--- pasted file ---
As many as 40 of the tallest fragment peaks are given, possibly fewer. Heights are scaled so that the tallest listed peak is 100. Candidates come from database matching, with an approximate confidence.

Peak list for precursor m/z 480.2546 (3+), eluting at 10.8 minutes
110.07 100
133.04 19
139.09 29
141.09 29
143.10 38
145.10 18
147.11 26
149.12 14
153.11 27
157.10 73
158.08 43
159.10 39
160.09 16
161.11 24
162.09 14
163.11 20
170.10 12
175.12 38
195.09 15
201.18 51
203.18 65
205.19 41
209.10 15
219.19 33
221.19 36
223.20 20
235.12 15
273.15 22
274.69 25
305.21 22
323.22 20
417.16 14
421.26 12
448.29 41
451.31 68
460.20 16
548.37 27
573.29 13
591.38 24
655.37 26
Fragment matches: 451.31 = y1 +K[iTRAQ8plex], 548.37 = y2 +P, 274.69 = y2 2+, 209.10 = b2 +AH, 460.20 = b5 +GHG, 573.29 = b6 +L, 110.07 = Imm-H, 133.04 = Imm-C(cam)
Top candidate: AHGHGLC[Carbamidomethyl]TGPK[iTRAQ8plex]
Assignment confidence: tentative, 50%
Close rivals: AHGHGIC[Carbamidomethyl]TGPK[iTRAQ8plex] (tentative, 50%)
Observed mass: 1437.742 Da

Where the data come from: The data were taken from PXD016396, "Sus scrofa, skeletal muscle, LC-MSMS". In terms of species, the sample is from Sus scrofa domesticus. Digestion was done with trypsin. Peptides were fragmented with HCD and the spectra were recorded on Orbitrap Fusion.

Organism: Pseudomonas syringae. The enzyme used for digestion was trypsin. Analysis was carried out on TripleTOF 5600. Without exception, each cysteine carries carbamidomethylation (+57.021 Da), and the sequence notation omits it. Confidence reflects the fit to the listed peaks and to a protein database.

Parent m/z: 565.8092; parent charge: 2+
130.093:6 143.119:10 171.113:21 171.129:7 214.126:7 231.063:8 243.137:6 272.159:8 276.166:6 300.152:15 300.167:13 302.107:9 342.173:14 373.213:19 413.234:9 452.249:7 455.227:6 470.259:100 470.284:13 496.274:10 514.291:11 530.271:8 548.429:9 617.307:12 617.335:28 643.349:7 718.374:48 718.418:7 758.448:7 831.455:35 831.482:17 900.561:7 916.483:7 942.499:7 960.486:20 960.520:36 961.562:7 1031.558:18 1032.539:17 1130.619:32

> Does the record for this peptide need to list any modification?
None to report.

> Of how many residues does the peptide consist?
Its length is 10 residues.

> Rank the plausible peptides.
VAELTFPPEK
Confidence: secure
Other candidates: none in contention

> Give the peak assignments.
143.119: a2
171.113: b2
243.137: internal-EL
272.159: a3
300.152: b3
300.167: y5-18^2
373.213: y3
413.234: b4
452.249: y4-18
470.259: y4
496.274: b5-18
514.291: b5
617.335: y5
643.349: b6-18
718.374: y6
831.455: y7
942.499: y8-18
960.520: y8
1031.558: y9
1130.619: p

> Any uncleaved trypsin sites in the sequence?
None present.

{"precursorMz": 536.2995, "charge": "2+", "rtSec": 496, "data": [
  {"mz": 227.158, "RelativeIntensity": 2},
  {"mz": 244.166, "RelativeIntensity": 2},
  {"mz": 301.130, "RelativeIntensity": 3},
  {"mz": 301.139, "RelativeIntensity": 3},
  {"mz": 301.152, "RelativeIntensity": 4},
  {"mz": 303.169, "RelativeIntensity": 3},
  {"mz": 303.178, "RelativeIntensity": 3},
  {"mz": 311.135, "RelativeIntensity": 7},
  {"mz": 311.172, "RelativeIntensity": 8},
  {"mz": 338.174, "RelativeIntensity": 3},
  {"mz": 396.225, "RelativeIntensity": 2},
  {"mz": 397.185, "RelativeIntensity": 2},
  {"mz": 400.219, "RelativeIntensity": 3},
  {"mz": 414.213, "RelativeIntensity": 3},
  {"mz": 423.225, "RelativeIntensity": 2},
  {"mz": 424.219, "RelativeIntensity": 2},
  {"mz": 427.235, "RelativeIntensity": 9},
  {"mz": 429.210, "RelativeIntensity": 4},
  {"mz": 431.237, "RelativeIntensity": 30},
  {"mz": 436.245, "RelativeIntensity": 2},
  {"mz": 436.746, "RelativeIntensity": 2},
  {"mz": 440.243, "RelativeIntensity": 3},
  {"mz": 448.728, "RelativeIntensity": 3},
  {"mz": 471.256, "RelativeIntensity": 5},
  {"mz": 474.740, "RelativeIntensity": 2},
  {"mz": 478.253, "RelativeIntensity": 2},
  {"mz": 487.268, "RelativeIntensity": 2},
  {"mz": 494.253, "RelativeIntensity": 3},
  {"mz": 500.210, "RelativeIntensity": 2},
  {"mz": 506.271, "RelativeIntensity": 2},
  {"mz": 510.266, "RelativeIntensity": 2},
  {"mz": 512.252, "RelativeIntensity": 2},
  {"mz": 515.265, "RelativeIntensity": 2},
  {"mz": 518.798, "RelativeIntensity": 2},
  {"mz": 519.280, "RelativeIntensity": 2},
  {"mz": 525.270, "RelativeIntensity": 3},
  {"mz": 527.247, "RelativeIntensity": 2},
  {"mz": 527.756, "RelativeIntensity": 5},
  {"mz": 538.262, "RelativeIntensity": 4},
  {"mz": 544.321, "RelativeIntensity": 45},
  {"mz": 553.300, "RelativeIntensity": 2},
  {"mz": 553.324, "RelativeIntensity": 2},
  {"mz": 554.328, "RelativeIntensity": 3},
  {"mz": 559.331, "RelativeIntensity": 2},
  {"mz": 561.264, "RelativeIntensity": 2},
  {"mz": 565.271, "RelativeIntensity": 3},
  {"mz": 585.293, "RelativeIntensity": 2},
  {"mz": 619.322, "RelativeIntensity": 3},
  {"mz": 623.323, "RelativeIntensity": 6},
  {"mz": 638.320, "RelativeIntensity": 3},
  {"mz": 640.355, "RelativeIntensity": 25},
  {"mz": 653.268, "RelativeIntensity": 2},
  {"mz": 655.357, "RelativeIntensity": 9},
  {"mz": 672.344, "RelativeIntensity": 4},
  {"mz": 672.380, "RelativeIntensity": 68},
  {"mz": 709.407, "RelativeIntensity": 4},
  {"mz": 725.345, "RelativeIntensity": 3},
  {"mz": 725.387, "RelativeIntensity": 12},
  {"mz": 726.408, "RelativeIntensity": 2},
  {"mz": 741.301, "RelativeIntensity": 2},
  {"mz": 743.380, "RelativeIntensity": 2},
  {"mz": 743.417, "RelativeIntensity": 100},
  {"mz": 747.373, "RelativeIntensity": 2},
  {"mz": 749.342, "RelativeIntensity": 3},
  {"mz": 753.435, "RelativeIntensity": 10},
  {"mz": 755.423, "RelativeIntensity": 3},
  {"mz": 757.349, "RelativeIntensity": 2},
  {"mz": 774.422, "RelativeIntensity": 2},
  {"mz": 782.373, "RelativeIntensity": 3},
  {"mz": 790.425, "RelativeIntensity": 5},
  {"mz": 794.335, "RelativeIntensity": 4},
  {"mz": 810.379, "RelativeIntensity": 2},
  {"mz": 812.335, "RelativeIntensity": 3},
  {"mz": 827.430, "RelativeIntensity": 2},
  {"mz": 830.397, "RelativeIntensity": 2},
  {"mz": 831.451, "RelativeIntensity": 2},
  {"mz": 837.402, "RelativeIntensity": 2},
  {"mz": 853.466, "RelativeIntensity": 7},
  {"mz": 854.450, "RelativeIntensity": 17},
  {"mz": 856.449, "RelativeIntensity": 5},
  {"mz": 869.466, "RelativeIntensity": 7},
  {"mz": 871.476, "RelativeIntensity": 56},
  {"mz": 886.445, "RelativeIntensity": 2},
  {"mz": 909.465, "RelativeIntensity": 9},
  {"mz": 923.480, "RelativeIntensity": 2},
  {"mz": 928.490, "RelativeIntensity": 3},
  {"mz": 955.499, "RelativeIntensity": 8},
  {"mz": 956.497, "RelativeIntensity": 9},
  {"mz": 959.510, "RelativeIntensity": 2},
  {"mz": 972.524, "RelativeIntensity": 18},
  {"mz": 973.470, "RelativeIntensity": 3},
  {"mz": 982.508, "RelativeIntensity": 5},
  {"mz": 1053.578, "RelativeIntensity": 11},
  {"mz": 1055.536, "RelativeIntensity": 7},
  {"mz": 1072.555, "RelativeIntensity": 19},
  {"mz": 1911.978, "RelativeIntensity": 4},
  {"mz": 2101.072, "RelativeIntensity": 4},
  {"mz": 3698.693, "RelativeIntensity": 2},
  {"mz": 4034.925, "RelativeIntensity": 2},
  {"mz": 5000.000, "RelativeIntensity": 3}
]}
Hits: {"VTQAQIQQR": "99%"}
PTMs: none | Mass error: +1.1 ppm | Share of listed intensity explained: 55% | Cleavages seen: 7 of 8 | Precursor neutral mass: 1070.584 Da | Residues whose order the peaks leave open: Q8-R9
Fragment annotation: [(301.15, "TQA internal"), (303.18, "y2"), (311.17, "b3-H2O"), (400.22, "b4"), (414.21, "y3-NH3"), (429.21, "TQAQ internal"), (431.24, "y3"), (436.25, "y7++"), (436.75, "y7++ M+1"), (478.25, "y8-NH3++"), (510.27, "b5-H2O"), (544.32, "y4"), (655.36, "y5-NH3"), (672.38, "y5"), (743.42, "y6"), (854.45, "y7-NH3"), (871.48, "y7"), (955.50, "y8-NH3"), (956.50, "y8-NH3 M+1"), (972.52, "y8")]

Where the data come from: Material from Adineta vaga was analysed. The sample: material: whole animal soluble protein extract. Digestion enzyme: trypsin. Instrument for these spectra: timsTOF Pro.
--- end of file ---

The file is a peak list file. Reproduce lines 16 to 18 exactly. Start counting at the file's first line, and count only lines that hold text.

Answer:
161.11 24
162.09 14
163.11 20